Reform Movement Urges Prime Minister Netanyahu to Suspend Plan for Negev Bedouin
The Knesset is currently considering the “Begin Plan,” which, if approved, will move at least 30,000 Bedouin from unrecognized villages to recognized ones. Urging that the Knesset suspend this plan until a full review of its implications is conducted, Rabbi David Saperstein, Director of the Religious Action Center of Reform Judaism, sent the following letter to Prime Minister Benjamin Netanyahu on behalf of the Union for Reform Judaism and the Central Conference of American Rabbis:
June 9, 2013
Dear Prime Minister Netanyahu:
On behalf of the Union for Reform Judaism whose nearly 900 congregations encompass more than 1.3 million Reform Jews across North America and the Central Conference of American Rabbis, which represents more than 2,000 Reform rabbis, we write to express our concern about legislation currently pending in the Knesset commonly known as the “Begin Plan,” which will move large numbers of Bedouin from unrecognized villages to recognized ones.
While the plan would hereto recognize certain unrecognized Bedouin villages in the Negev and address longstanding land ownership disputes between the Bedouin and the state, the bill has generated a great deal of controversy, focused largely on the displacement of at least 30,000 Bedouin in approximately two dozen communities. The amount of compensation provided to those who are being moved from their homes to new recognized villages is also a source of controversy.
We understand the state’s desire to resolve the ongoing land disputes with the Bedouin and ensure the well-being of those currently living in areas without regular access to water, electricity and other services and we believe that regulation is needed in the Negev. However, adopting the Begin Plan at this point is premature. It is clear that more research is necessary to investigate the possible consequences of this plan and its implementation.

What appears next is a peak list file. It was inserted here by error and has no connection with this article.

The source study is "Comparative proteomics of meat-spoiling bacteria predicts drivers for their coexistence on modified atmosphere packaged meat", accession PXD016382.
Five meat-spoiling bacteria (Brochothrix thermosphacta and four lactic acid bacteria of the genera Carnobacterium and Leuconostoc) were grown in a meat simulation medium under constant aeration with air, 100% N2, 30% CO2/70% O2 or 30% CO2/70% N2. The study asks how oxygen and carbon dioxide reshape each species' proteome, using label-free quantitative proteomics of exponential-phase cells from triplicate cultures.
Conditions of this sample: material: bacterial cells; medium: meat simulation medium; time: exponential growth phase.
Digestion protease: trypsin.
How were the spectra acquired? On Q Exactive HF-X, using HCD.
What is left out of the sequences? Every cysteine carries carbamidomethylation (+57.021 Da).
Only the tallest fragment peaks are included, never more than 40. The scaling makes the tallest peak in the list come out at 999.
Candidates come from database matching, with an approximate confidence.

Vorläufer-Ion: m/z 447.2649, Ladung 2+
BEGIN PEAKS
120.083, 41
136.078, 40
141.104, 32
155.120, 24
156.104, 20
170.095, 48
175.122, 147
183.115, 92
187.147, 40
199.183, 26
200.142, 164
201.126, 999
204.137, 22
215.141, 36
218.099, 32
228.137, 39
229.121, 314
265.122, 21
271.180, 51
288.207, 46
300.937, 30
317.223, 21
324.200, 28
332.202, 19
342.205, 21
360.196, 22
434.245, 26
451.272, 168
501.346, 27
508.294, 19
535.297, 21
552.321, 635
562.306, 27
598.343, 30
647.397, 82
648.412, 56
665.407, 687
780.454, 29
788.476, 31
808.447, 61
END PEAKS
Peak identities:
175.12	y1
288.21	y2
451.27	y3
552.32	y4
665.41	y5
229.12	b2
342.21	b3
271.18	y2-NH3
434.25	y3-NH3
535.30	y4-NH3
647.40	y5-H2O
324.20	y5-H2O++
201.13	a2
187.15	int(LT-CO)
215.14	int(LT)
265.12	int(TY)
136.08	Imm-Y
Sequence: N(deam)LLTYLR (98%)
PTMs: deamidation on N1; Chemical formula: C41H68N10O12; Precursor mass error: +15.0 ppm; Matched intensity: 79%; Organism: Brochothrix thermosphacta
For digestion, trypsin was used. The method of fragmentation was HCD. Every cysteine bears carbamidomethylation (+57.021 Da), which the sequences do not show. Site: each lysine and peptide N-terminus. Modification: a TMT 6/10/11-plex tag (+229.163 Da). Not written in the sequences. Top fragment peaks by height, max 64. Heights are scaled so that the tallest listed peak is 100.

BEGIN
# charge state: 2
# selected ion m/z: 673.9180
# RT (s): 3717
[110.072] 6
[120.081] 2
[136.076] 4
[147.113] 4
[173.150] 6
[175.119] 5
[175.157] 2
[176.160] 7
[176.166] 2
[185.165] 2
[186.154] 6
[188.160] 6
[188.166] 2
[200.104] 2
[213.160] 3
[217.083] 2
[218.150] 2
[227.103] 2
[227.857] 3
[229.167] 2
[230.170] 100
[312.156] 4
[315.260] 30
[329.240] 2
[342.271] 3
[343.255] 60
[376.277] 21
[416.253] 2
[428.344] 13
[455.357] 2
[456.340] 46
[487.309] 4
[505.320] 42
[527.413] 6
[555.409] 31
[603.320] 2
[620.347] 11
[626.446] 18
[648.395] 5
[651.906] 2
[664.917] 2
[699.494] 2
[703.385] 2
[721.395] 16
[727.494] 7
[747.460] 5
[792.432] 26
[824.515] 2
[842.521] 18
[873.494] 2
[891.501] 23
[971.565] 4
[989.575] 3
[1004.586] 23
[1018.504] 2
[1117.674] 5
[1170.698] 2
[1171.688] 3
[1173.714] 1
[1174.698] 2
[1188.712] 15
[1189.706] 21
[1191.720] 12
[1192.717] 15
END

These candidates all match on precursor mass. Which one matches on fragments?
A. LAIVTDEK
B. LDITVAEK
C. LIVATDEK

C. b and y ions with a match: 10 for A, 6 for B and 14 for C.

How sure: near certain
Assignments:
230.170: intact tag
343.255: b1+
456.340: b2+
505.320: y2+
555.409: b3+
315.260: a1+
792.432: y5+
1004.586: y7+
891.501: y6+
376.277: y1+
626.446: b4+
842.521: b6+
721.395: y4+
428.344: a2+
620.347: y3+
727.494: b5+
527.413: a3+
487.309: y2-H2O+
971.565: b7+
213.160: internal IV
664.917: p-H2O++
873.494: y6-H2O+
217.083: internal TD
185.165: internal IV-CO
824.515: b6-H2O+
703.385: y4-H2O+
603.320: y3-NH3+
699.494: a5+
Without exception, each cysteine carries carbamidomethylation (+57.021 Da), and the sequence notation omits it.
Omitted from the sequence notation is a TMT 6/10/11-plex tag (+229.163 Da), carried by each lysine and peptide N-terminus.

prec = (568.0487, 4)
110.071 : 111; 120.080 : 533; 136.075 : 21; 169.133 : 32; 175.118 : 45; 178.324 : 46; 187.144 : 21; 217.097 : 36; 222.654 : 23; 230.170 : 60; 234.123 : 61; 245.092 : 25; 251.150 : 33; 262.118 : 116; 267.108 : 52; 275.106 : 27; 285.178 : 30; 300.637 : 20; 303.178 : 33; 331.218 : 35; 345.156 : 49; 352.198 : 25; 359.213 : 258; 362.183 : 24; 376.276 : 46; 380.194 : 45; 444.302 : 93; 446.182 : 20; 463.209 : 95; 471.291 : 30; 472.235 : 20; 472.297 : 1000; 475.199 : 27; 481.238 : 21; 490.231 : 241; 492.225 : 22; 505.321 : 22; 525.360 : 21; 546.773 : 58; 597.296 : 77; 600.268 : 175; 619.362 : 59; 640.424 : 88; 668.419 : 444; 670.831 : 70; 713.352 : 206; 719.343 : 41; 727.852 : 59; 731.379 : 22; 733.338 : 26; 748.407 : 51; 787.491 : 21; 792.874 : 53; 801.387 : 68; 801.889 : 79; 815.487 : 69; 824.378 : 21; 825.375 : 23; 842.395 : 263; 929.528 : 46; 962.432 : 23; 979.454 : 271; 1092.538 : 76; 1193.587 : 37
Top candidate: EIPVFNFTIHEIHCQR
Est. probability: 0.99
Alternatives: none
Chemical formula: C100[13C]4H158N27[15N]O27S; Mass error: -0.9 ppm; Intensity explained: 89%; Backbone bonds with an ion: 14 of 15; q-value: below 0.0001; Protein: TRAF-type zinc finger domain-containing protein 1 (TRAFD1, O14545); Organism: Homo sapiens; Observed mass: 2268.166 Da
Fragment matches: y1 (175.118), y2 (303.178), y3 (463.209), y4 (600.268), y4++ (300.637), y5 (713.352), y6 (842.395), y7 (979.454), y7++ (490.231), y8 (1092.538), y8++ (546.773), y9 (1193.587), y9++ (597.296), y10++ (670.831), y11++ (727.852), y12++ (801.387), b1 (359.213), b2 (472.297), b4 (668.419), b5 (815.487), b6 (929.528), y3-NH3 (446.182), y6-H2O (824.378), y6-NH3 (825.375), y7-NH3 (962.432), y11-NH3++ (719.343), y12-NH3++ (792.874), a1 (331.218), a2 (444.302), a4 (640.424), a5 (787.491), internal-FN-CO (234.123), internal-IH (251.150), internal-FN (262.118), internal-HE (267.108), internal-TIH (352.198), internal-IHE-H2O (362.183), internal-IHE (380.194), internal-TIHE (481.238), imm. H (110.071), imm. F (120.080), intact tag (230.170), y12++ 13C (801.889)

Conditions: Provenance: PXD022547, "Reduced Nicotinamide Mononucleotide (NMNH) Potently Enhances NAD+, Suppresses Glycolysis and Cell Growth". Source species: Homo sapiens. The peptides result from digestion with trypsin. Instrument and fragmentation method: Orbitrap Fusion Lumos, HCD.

While the living conditions in many existing and unrecognized Bedouin communities are below those standards available in surrounding recognized villages, it is imperative that we remember that these areas remain home to those who live within them. Any plan to resettle members of the Bedouin community must be developed with leaders of that community rather than be forced upon them. The sense of displacement, along with potential for increased poverty and violence, that will accompany the dismantling of unrecognized villages is very real and must be treated with the utmost sensitivity.
In 2001, the Central Conference of American Rabbis called upon rabbis and congregations to “address the issue of social justice in Israel for…Bedouin” and encouraged “the North American Jewish community to work with the Israeli government in addressing these issues.” And in a 2009 resolution, the Union for Reform Judaism declared support for “the Israeli government in addressing the issues of unrecognized Bedouin villages, equal rights for Bedouin citizens, and needed infrastructure in the form of health, education, and other essential services.” In addition to securing fair compensation for those members of the Bedouin community who will be displaced, it is imperative that the government take great care to extend services to those Bedouin who are resettled in recognized villages to protect their quality of life.
We urge you to suspend the plan currently under discussion and allow for greater exploration of its implications and impact, particularly the displacement of existing Bedouin communities.
Rabbi David Saperstein
Image courtesy of The Guardian.